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Homebody Summers

Homebody Summers

With five minutes left before the big switch from the art room to the music room, my fellow Vacation Bible School volunteer had a circle of adorable 5-year-olds to entertain, mine included. 

“Let’s tell everyone where we’re going on vacation this summer!” she announced. “I’ll start…” 

And around the circle they went: the beach, my granddad’s house, the lake, Costa Rica, the beach (again). They giggled in excitement. A few of them clapped their hands together as they called out their family’s destination. I pondered what in the world my little one would say when it was her turn. That summer, like most summers, we didn’t have a vacation planned.

For a variety of reasons, we just aren’t vacation people. This meant, in the early days at least, that I spent a lot of summer feeling like a lousy parent. And mind you, this was before the dawn of Facebook when every click was a window into someone’s glorious family trip and a gut punch to my mom psyche. 

Admittedly, by the time mid-August reared its hot head and my daughters were ready to go back to school, I had figured out a way to get us somewhere for a day or two, maybe even a long weekend. But as the kids got older, I realized we were all doing just fine with our homebody summers. 

And there were perks. 

Many of our neighbors knew we were the family who didn’t travel, so the women-children were on call for pet sitting and mail collecting and the like. 

And more good news! It turns out that working away the summer and forcing your family into a state of creativity-inducing boredom is the kind of parenting that teaches kids to truly, genuinely appreciate everything their hometown has to offer. 

That’s right, if your family isn’t hightailing it out of town all summer long, you might find lots of ways to enjoy our fabulous town. Here are a few things I recommend during this last month of summer:

 1. Ride the GRTC Pulse and do fun things. First, kids love buses (or so I tell them!). Second, it’s $3.50 to ride all day up and down Broad Street. I like parking on the street around Willow Lawn so you can grab a bite to eat there after your adventure. The Children’s Museum and The Science Museum of Virginia share a high-tech Pulse stop. The VCU Institute for Contemporary Art (which is free) combined with an ice cream stop at Charm School is our favorite trip. If you have time – or if your kids are older and doing this solo, which is completely reasonable and recommended – stop by Rumors Boutique, a popular consignment store at 7th and Broad Streets that most parents of a certain age shouldn’t go to anyway (or so I’ve been told numerous times).  

2. Spend a half-day (or longer) in Carytown. The Byrd Theatre finally has those new seats, plus the popcorn is some of, if not the best, in town. Because the majority of the movies at The Byrd are only $4, you can actually afford to treat yourself and your kids. The Family Classic Series is a Saturday morning regular event, featuring a Warner Bros. short film, a concert from Bob Gulledge at the Mighty Wurlitzer, and a modern classic (think ET, The Goonies, or Babe). Stores we love in Carytown include: Chop Suey Books, bbgb tales for kids, Plan 9 Records, Rockett Fizz, Paper Source, and Ashby. Also, visit Bev’s Homemade Ice Cream. Generally, Carytown is perfect for window shopping and people watching – two of our favorite things to do.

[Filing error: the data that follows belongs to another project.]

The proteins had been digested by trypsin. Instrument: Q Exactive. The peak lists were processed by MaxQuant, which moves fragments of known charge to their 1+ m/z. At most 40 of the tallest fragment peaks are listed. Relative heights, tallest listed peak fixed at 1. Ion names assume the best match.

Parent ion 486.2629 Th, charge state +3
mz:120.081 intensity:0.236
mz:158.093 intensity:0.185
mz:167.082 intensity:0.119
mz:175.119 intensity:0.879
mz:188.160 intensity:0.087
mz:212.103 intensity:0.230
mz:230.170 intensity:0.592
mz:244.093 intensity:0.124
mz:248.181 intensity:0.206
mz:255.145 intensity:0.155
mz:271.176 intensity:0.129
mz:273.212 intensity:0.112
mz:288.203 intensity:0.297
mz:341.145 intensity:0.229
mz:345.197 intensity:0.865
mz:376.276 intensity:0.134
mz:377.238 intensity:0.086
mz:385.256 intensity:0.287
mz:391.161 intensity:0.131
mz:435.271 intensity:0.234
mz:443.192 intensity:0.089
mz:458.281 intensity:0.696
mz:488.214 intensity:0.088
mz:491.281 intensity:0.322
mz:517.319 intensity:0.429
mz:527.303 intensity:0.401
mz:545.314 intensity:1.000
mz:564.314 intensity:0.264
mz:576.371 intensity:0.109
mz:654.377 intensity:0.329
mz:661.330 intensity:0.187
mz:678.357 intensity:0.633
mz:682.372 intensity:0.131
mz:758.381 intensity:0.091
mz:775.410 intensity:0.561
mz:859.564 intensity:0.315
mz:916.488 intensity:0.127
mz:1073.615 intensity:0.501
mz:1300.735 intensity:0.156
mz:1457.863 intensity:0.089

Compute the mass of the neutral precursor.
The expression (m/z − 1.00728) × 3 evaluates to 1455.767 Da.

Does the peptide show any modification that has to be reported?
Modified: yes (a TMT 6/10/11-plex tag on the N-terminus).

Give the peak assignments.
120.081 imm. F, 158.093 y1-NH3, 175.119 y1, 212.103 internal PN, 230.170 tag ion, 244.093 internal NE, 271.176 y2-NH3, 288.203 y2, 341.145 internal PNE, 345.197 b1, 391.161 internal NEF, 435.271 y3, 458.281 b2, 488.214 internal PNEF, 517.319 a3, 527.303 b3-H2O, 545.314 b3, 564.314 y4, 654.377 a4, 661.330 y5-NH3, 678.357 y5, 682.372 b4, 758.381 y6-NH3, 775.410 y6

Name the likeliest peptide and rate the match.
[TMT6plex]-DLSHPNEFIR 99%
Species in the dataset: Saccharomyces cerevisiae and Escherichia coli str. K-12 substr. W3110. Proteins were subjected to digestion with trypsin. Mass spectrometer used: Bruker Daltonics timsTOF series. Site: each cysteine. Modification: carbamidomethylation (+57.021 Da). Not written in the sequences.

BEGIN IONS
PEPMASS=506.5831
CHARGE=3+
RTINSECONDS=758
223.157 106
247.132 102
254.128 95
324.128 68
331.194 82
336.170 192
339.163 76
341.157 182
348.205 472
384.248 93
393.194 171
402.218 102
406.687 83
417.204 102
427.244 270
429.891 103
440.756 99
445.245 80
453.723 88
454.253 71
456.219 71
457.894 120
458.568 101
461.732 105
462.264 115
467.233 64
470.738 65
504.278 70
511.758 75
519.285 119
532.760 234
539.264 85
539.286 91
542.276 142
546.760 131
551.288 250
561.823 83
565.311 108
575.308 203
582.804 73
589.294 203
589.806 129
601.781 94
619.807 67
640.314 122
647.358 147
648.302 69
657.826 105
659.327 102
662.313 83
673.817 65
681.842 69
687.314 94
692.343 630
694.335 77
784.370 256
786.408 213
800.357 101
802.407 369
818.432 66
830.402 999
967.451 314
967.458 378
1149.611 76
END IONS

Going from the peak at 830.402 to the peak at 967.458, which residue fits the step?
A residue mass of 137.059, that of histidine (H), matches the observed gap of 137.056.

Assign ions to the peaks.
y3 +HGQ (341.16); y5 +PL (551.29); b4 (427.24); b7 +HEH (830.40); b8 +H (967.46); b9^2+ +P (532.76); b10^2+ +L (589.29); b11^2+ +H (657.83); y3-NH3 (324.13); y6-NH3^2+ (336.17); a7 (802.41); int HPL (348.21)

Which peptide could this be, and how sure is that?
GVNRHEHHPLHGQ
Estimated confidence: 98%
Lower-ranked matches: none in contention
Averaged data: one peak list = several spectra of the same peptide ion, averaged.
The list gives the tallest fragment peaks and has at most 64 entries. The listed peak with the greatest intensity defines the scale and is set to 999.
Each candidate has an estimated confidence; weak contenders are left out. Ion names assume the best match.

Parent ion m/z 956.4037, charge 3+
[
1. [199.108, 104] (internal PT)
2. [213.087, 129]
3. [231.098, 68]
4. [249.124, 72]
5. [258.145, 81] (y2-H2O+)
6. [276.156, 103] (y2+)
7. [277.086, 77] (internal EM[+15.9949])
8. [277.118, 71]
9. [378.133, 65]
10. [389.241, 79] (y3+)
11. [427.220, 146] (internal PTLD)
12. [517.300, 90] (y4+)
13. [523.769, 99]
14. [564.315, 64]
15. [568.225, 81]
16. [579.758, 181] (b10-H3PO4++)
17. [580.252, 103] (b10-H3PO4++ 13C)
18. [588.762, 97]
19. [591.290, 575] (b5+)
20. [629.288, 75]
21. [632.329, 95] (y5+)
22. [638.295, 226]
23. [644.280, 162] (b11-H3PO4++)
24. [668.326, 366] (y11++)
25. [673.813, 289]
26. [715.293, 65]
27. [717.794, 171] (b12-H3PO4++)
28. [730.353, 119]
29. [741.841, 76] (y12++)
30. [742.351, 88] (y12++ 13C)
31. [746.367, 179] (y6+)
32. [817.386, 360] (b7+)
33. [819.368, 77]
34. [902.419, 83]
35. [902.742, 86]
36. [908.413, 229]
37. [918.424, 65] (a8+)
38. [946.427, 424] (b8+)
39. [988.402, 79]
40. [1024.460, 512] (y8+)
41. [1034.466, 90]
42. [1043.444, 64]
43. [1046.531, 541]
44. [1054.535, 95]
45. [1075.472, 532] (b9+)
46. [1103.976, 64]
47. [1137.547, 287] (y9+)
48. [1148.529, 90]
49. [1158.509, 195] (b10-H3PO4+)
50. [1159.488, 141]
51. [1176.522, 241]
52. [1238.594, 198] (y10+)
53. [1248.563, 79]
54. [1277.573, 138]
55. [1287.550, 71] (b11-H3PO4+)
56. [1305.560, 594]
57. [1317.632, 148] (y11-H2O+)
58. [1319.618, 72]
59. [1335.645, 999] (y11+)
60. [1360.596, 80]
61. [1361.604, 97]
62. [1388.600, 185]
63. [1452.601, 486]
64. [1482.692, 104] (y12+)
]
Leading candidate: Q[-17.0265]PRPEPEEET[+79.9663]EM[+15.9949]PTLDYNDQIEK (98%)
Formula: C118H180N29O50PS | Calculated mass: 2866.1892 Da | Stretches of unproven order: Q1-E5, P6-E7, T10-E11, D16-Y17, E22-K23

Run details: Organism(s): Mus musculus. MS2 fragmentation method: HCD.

3. Get to the James River. Whether you walk along the Floodwall on the south side of the James, walk or bike the T. Pott (the not-so-new-anymore pedestrian bridge), or hop the large, flat rocks, if you haven’t been to the river lately, you need to get that done with the kids – and soon. The pedestrian bridge to Belle Isle is accessible from Tredegar Street (near the newly renovated American Civil War Museum) on the north shore. The parking is limited here, but if you go very early on a weekend or just early-ish on a weekday, you should be okay.   

4. Do something good for other people. Last month was Anthem LemonAid, and hundreds of families raised thousands of dollars to help kids with cancer, and more specifically, Children’s Hospital of Richmond at VCU. If your kids didn’t have a chance to participate in that (wait, were you on vacation?!), there are so many ways to give back to the community. You absolutely do not have to wait for a major organization to execute a big fundraiser. Go to RFMonline.com and look for our Reaching Out articles. Many of these organizations have an ongoing donation request list on their websites. Last month, Safe Harbor was collecting donations of sheet sets and pillows, and the Sacred Heart Center was looking for stuffed animals and gently used toys. This month, many groups are collecting school supplies. Work with your kids to have a school supply drive in the neighborhood, and then deliver those donations to an organization that helps families in the community. 

Finally, if your family is like mine and doesn’t travel much for whatever reason, take heart in knowing you are appreciated right here in Richmond – where there is a lot of good to be done and a lot of fun to be had. Enjoy the rest of your summer! 

Karen Schwartzkopf
Karen Schwartzkopf has her dream job as managing editor of RFM. Wife, mother, arts and sports lover, she lives and works in the West End with her family: husband Scott, who not coincidentally is RFM’s creative director, and their daughters – Sam, Robin, and Lindsey. You can read Karen’s take on parenting in the Editor’s Voice.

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